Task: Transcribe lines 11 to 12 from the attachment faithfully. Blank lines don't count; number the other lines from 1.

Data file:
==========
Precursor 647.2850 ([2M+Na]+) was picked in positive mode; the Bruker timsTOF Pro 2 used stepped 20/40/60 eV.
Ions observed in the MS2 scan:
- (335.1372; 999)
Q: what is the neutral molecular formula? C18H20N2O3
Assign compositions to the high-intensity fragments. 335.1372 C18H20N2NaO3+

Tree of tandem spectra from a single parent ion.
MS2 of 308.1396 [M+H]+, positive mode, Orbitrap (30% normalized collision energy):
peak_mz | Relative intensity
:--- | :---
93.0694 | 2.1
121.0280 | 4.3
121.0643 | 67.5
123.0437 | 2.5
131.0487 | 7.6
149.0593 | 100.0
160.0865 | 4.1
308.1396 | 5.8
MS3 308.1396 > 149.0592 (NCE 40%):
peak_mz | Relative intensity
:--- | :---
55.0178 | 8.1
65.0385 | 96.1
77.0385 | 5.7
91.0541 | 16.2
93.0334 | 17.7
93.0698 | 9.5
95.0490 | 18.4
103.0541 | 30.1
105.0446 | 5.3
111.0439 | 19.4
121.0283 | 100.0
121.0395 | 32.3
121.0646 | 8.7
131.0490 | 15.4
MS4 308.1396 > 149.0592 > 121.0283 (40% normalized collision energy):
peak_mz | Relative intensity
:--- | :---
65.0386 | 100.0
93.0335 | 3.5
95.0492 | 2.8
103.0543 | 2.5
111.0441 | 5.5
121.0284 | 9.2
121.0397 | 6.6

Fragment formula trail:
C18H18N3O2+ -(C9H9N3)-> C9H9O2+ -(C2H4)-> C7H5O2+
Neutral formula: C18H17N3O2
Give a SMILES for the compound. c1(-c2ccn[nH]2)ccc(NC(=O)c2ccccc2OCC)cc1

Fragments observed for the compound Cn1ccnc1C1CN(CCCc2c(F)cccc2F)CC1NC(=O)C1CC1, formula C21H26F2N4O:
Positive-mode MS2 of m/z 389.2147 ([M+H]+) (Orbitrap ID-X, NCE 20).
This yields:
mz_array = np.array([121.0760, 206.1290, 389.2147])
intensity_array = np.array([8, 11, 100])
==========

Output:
121.0280 | 4.3
121.0643 | 67.5